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  • BDO's International Business Compass 2018

BDO's International Business Compass 2018

20 September 2018

What’s the most attractive country to do business in? With the last few years marked by increasing political and economic uncertainty, business conditions in countries are fluctuating regularly.

BDO’s International Business Compass is an annually updated index measuring the attractiveness for businesses of different international locations. The study is published jointly by BDO Germany and the Hamburg Institute of World Economics.

The study aims to quantify the attractiveness of international locations for businesses in the form of a single, comprehensive index value. This will then give corporate decision makers a valuable measure to identify the most appropriate locations around the world for their operations.

What is the index based on?

BDO bases its findings on three key areas:

  • Economic conditions, including per capita income and public debt
  • Politico-legal conditions, including political stability, regulatory quality and rule of law
  • Socio-cultural conditions, including population growth and unemployment rate.

In the 2018 study, energy and resource consumption was a focal point. The question of how to deal with ever decreasing natural resources has long been a feature of global discourse, and opinions diverge on the best methods to combat the threat. BDO has measured countries' intensity of resource use in this year's study, with special focus on the development of greenhouse gas emissions and the effects of air pollutants.

The IBC Top 10

Compared to last year there were few changes in the IBC's Top 10 places. These were:

  • Singapore
  • Hong Kong
  • Switzerland
  • Netherlands
  • Ireland (+2)
  • Denmark (-1)
  • Norway (-1)
  • United Kingdom (+1)
  • Canada (+3)
  • Australia (+1)

Ireland climbed two places largely due to its low unemployment and national debt ratio. New Zealand and Germany both fell out of the top 10, though this is mostly due to the especially close scores at this end of the scale, rather than any significant changes in their own ranking.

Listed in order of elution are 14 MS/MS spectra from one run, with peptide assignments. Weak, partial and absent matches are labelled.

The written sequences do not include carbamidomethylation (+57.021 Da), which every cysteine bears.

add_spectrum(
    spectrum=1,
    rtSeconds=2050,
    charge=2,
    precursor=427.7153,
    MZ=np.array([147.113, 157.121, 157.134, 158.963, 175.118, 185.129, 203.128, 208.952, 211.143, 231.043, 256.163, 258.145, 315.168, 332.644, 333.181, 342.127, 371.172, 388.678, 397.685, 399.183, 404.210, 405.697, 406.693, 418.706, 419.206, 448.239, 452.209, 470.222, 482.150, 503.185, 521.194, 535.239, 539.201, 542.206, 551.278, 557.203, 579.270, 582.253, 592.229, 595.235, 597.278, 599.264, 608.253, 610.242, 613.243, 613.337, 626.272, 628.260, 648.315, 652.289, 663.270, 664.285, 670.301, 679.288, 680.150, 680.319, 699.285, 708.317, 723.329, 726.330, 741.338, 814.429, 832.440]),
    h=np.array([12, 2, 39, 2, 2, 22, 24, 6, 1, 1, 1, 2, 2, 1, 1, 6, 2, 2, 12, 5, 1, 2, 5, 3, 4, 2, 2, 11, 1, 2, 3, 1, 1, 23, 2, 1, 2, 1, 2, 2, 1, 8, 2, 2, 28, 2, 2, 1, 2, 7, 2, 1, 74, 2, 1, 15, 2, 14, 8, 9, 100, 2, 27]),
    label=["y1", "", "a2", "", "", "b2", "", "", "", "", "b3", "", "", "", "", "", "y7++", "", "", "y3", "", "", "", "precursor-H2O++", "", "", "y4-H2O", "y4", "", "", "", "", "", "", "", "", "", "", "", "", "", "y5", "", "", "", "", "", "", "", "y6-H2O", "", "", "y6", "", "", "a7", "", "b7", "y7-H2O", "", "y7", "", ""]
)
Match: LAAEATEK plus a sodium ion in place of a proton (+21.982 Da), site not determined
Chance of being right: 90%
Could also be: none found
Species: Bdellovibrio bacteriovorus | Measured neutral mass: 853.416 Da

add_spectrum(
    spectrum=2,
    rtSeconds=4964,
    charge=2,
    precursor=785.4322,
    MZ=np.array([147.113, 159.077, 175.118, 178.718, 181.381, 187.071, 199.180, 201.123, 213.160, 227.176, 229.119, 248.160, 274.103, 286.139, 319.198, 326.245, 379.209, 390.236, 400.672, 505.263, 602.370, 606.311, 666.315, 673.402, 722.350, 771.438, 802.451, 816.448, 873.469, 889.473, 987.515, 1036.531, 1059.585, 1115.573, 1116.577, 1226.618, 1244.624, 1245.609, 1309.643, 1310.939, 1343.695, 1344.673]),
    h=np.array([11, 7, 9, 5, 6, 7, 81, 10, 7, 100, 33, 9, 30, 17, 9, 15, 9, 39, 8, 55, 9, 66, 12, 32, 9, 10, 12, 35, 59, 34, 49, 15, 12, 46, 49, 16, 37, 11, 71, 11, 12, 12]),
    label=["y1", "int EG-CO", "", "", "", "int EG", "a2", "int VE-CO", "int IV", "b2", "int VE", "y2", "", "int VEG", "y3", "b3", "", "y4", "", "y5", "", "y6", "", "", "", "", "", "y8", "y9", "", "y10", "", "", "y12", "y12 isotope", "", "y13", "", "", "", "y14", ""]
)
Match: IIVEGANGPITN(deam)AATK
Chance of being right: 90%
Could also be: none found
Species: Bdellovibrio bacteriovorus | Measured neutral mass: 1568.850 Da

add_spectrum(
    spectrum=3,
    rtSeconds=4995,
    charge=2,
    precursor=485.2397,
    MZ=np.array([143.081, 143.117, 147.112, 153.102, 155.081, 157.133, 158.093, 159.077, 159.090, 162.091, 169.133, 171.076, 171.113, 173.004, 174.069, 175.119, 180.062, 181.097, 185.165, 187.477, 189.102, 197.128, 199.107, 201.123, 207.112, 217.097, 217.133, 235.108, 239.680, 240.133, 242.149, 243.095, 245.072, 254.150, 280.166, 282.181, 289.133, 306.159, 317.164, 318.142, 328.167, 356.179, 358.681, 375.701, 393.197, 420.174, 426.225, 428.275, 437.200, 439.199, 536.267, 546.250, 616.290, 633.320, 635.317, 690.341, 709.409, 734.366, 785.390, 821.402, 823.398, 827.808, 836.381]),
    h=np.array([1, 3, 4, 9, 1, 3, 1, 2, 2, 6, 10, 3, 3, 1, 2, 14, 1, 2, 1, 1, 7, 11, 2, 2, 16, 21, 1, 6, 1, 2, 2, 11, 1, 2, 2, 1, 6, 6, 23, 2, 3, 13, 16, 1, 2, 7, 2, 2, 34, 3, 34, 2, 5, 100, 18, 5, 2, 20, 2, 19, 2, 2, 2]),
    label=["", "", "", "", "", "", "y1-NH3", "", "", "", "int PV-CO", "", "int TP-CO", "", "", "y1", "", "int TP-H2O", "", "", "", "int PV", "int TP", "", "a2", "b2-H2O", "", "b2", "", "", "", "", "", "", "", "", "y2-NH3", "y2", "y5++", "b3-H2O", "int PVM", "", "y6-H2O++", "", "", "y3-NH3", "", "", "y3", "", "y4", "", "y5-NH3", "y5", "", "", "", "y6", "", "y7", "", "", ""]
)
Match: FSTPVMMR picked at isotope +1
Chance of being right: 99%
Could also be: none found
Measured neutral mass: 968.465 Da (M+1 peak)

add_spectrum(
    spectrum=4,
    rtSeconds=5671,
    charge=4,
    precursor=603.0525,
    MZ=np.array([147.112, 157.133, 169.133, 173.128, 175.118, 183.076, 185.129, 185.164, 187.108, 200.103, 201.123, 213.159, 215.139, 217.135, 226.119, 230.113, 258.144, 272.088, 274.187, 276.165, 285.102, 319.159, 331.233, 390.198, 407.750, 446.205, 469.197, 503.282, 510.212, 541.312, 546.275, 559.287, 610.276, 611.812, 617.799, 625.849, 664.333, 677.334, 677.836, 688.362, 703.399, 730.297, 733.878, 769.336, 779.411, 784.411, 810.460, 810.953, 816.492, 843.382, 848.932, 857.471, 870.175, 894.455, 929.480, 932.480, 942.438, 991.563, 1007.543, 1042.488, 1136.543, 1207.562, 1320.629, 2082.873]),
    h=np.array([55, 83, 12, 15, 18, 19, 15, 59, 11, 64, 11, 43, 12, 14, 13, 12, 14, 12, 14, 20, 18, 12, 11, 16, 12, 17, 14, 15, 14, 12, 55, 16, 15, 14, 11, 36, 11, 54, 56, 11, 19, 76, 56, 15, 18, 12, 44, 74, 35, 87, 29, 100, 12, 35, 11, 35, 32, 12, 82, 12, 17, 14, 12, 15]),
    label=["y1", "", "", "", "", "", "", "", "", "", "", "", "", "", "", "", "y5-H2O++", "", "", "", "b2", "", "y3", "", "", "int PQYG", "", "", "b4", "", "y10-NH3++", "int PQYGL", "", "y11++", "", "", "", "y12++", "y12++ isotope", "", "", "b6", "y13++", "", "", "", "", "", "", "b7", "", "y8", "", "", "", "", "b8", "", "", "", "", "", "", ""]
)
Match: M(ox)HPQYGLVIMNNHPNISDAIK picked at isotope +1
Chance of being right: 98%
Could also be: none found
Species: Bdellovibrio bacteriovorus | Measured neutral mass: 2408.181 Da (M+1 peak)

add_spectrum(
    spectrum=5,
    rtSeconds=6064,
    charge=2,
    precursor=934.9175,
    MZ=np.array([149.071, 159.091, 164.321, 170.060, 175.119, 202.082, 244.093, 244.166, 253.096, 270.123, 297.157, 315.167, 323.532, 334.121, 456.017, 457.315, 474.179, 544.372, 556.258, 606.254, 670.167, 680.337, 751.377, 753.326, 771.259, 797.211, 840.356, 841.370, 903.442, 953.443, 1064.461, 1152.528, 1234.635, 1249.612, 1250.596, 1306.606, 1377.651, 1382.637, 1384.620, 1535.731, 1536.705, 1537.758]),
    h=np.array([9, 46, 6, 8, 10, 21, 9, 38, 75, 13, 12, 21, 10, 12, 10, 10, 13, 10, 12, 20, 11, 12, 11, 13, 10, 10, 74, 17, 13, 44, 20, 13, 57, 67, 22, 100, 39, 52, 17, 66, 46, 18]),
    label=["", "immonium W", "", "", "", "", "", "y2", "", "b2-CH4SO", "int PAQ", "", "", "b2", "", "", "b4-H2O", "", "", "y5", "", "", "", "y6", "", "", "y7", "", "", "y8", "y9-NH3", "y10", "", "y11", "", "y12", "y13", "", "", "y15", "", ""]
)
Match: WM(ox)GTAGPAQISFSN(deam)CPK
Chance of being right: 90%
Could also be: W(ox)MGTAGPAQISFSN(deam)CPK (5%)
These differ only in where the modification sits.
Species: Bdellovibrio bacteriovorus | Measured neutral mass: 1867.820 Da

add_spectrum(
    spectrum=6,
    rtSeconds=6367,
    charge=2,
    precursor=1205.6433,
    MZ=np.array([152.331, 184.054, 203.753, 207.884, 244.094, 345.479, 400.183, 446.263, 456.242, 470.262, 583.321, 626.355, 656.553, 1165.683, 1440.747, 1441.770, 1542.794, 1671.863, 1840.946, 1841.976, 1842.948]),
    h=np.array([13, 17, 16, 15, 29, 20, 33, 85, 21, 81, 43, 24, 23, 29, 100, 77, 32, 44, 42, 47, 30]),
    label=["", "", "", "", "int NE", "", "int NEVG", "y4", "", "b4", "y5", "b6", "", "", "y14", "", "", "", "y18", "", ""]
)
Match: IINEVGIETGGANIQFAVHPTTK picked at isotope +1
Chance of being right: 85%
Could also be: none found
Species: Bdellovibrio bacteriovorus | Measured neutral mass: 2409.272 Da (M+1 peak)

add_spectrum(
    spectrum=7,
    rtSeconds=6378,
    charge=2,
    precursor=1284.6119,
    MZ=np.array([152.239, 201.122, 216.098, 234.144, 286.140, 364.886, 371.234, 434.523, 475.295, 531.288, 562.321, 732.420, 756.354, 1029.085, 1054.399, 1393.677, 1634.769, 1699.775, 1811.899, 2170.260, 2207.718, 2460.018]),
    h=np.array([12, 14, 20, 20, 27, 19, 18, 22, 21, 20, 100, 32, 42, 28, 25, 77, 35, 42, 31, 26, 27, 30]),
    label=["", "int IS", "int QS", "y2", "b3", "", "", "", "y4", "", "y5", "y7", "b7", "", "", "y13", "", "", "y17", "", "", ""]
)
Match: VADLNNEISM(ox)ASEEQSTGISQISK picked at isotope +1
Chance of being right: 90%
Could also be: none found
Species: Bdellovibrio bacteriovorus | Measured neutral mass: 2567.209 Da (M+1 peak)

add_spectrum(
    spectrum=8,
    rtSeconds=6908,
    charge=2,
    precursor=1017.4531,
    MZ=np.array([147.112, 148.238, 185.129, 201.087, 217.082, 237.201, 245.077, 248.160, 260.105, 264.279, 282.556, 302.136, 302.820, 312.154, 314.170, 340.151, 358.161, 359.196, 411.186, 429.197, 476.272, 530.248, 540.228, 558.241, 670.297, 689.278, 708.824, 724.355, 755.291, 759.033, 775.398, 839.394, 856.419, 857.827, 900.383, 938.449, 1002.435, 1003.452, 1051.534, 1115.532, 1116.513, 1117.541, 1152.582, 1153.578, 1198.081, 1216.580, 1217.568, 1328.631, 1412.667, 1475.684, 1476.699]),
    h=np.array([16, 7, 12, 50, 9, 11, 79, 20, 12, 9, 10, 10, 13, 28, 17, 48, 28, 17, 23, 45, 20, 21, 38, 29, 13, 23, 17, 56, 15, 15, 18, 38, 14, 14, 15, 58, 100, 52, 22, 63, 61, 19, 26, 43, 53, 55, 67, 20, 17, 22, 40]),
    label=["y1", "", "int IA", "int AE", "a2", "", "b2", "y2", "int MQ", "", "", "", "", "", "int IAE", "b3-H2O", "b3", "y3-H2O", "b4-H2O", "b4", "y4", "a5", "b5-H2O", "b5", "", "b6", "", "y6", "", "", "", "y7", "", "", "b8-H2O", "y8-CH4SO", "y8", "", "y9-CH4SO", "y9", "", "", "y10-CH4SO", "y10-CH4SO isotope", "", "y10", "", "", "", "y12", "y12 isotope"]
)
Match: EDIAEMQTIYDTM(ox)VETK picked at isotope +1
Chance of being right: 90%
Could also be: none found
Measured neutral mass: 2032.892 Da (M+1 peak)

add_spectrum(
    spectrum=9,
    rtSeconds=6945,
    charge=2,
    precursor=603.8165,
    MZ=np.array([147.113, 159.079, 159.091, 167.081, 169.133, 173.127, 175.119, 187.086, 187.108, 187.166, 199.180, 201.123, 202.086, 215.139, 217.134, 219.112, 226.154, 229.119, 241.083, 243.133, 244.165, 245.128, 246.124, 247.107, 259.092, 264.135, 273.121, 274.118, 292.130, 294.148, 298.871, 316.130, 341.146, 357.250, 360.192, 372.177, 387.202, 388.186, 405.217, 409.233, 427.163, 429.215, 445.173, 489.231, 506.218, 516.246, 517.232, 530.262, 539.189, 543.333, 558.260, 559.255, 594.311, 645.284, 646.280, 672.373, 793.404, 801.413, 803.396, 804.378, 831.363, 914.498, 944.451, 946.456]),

The middle and lower end of the IBC

There has been much more significant change in the middle and lower rankings. The greatest gain was Guyana, up 27 places to 92, due to significant improvements in politico-legal conditions and investment freedom. Argentina also made a giant leap, jumping 26 places to 98, again because of its politico-legal framework conditions. Russia and Botswana gained 14 points and 13 points respectively, but continue to remain outside the higher rankings.

Cape Verde had seen significant gains up until 2018, but this year dropped 30 places due to deterioration in economic framework conditions. Liberia also fell strongly as a result of increased national debt and a subsequent fall in direct investment inflows. Turkey fell 14 places because of its worsening politico-legal conditions.

Production and Sales Subindeces

The Netherlands was the leader among OECD countries for the Production Subindex, largely due to its central location in Europe and an internationally-oriented economic policy. Next are the UK, Switzerland, Denmark and Belgium, all in the Top 10 as production locations. Hungary and South Korea were big gainers, but Germany, Iceland and Norway all fell three places.

In Asia, Singapore and Hong Kong came first and second on the production subindex globally, due to high market potential and investor-friendly legislation. Other top places in Asia were taken by Bahrain, UAE and Qatar.

OECD countries dominate the Sales Location Subindex, taking up all top 10 places, with Switzerland leading the way, followed by Norway. Both countries have high per capita consumption, a high degree of trade freedom and good infrastructure.

Our subject focus: Energy and Resource Consumption

The countries with the highest primary energy consumption were China (by far the top place), the USA, India, Russia, and Japan. Those countries with high economic growth are seeing an increasing hunger for energy. Hence between 1994 and 2014, China tripled its primary energy consumption. 

In per capita terms, energy consumption has increased at a rate of 20 per cent. This growth is occurring exclusively in developing and emerging countries - in OECD countries, per capita consumption has actually decreased.

However, it should not be overlooked that this long-term development has also been characterised by technology-related efficiency increases. This is illustrated by the development of the relationship between primary energy consumption and economic performance as a standard general indicator of the energy intensity of an economy. Its value fell by around 26 per cent 1994-2014, and both high and low income countries have on average made significant efficiency gains.

The overall ranking in the IBC 2018 show a familiar pattern. The Top 10 remains much the same, with significant challenges facing the middle and lower rankings. Those that have gained have seen much improved economies and politico-legal developments. Those that have fallen greatest have done so above all due to deteriorating economic markers.